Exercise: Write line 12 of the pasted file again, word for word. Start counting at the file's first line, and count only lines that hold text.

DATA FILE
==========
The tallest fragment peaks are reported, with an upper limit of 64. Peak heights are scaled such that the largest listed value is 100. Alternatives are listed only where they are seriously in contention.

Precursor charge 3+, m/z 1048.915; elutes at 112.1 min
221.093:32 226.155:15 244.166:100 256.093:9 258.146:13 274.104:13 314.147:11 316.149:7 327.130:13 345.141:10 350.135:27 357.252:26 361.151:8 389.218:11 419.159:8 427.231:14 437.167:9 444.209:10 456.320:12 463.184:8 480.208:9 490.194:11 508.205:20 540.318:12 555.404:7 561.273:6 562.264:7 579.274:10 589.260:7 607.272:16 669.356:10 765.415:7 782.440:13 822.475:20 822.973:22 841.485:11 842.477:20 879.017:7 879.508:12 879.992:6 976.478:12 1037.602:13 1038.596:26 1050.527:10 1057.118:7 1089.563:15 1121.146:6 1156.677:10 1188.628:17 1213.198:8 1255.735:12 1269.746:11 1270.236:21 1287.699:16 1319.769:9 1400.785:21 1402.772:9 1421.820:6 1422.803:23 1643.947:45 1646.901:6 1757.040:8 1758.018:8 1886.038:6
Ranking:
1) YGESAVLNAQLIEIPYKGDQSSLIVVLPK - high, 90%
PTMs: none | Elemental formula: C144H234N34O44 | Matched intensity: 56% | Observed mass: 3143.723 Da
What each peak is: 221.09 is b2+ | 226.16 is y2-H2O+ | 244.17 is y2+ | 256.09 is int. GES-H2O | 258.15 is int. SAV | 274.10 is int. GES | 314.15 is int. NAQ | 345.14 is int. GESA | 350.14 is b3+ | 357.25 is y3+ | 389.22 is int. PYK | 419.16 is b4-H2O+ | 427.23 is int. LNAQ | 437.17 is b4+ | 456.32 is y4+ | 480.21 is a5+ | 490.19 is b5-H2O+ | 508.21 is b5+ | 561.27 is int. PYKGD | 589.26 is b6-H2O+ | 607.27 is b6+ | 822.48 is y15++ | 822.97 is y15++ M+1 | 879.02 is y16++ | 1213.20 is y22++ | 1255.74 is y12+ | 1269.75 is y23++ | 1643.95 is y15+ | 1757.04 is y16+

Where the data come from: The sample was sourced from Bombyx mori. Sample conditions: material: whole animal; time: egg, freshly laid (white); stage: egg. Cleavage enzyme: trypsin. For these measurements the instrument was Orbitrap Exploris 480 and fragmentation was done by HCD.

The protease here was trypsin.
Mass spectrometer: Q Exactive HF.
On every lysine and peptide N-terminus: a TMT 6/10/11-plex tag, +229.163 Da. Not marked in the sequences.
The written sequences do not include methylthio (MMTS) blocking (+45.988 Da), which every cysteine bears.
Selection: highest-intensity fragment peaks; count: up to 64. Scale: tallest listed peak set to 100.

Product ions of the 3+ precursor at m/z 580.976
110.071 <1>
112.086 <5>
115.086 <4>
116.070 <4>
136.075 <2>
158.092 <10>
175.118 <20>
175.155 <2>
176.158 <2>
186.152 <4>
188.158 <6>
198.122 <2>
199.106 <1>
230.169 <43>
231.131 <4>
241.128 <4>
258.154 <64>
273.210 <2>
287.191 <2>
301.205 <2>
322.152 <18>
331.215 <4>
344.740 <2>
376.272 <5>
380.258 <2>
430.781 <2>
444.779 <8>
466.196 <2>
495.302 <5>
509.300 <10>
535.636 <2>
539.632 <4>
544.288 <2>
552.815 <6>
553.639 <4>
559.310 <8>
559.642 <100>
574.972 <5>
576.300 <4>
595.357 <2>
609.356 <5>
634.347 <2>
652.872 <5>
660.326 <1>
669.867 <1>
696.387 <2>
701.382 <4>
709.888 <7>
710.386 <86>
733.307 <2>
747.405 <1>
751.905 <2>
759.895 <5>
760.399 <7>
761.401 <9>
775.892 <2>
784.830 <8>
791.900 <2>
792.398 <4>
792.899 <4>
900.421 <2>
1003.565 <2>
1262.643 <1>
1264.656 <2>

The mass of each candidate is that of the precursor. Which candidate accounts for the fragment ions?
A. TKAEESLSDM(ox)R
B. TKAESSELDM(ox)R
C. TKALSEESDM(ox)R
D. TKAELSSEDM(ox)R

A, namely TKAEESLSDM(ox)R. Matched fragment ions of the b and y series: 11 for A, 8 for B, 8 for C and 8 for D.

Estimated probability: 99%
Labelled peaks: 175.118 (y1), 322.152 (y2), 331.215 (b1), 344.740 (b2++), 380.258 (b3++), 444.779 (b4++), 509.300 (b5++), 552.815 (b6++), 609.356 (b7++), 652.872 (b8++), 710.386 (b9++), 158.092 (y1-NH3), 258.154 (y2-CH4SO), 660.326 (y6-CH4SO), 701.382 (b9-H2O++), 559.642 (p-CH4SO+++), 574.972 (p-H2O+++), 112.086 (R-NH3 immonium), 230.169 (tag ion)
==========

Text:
The written sequences do not include methylthio (MMTS) blocking (+45.988 Da), which every cysteine bears.